The Antigua and Barbuda government says every territory to which the cash-strapped regional airline LIAT flies will be asked to purchase shares in the new company as efforts continue to revitalise the embattled airline.
A statement issued following the weekly Cabinet meeting, noted that three officials from the LIAT’s administrative office held discussions with ministers on the future role and expansion plans for the airline.
“In the proposed new LIAT, the salaries, wages and other emoluments will take up a smaller part of its cost of operations. Currently three aircraft are being utilized, as opposed to 10 aircraft before the collapse of LIAT,” the statement noted.
It said that the schedule plan for the new LIAT is intended to reflect the commercial needs and fulfillment of the territories and that “any destination requiring more flights than has been deemed necessary, would make a special payment to realize its ambition.
“A minimum revenue guarantee (MRG) would be applied in order to determine what that cost would be. Every territory to which LIAT flies will be asked to purchase shares, so that the burdens and the benefits can be equitably shared.”
The statement said that the revenue earned by LIAT over these past 20 months “shows a small operating profit”.
The airline entered into court-appointed administration in July last year after a High Court judge granted a petition for the airline’s reorganisation. The Guyana-born chairman of BDO Antigua and Barbuda, Cleveland Seaforth, was appointed LIAT’s administrator for the duration of proceedings.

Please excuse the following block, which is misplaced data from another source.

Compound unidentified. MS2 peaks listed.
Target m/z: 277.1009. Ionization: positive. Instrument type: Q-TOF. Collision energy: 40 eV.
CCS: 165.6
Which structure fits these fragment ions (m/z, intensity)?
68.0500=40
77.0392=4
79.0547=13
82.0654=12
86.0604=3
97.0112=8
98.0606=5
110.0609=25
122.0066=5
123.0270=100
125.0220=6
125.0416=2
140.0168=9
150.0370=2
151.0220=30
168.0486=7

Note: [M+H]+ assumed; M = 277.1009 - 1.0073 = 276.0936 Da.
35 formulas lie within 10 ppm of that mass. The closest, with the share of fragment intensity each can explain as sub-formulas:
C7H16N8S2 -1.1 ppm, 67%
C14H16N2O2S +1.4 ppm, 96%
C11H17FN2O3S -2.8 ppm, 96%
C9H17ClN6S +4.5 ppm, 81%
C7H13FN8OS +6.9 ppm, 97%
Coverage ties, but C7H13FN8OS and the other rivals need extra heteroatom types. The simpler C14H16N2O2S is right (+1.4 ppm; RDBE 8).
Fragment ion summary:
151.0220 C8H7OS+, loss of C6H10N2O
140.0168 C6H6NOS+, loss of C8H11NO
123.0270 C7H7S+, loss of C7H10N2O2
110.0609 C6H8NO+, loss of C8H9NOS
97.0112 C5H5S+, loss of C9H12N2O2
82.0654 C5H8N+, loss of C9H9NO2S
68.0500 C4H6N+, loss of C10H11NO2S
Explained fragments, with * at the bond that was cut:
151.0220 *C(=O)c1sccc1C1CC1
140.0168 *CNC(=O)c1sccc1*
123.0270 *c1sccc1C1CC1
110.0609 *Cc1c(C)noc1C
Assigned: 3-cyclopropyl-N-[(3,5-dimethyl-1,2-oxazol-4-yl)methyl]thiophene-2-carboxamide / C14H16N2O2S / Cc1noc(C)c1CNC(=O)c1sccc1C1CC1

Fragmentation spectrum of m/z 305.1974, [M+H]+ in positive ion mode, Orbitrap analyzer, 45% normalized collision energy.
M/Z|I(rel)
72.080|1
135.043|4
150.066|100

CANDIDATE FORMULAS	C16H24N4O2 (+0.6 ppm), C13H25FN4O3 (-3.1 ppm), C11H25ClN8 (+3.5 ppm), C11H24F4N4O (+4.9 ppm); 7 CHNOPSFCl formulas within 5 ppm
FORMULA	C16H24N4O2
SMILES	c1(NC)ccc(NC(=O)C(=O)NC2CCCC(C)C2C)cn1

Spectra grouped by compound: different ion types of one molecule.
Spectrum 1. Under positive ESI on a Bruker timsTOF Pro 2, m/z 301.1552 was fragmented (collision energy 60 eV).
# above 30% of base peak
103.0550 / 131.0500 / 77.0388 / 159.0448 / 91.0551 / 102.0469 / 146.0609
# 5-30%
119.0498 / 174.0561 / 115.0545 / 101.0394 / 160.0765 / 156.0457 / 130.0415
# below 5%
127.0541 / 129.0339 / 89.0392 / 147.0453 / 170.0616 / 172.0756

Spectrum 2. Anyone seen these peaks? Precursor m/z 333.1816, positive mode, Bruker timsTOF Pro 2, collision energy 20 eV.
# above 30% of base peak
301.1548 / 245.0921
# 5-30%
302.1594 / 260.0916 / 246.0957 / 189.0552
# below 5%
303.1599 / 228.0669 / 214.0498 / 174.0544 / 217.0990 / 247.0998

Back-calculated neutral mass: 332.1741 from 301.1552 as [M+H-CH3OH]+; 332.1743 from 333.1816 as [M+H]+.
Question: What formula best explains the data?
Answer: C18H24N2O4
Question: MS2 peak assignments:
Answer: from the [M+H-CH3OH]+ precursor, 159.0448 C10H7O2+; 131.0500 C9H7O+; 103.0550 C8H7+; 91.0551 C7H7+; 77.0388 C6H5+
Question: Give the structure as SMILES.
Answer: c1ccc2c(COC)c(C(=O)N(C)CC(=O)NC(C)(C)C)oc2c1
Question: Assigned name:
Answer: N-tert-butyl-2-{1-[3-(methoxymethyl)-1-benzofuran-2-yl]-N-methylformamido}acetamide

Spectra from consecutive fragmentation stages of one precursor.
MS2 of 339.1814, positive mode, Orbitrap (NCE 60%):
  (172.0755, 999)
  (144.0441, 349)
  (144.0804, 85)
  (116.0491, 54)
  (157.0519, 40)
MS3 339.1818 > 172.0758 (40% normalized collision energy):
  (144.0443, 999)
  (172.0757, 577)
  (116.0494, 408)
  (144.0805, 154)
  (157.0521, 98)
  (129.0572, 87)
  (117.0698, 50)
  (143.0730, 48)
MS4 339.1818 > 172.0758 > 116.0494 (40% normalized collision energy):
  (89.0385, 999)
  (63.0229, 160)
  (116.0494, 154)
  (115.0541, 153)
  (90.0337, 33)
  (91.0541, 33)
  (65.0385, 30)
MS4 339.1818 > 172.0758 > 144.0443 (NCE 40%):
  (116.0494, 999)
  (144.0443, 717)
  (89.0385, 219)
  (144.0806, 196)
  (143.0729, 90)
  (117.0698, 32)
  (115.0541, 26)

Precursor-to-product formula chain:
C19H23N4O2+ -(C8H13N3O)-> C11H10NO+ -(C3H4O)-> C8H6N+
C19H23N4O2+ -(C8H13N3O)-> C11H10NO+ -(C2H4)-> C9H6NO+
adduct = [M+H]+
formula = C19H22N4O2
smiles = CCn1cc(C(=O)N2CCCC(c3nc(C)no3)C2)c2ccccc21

The airline is owned by the governments of Antigua and Barbuda, Barbados, Dominica and St Vincent and the Grenadines (SVG). Antigua and Barbuda Prime Minister Gaston Browne said previously that a decision had been taken that would allow Barbados and SVG to turn over their shares in LIAT to St. John’s for one EC dollar (One EC dollar=US$0.37 cents) .
Last year, St. John’s had put the cost of restructuring LIAT at EC$108 million of which 50 per cent will come from the Antiguan government with the remainder expected to come via other shareholder governments or even private investors.
Earlier this year, Prime Minister Browne appealed to Caribbean trade unions to re-think their positions regarding the latest offer made to laid-off workers of the airline.
The Antigua and Barbuda government said it was providing $2 million dollars “to meet partial satisfaction of the cash component of the compassionate pay-out” to former local employees of the regional airline.
Late last month, the Leeward Islands Airlines Pilots Association (LIALPA) said that terminated workers have been on the breadline since April 2020 and are in dire straits.
The pilots said they hoped the shareholder governments would emulate the “commendable responsible leadership” of the St. Lucia Prime Minister Phillip J. Pierre, who announced that his administration would be honouring the debt of the St Lucian workers of LIAT.
Meanwhile, Antigua’s Information Minister Melford Nicholas is defending the policy to seek financial assistance from countries wanting LIAT’s services.
“In the past, many states would have required and demanded certain flight schedules that made it uneconomic. I think, in this new arrangement, they will be proposing a minimal number of flight operations.
“And where member states would want to go beyond that, then they will be asked to supplement that operation with minimum rates guaranteed – much like the North American carriers would have done in the Caribbean,” Nicholas told reporters in Antigua.
“I think, based on those discussions, we are satisfied that LIAT 2020 has a very good potential of rising from the ashes of LIAT 1974 Ltd, meeting and going beyond the expectations that currently exist for intra-regional travel,” Nicholas said.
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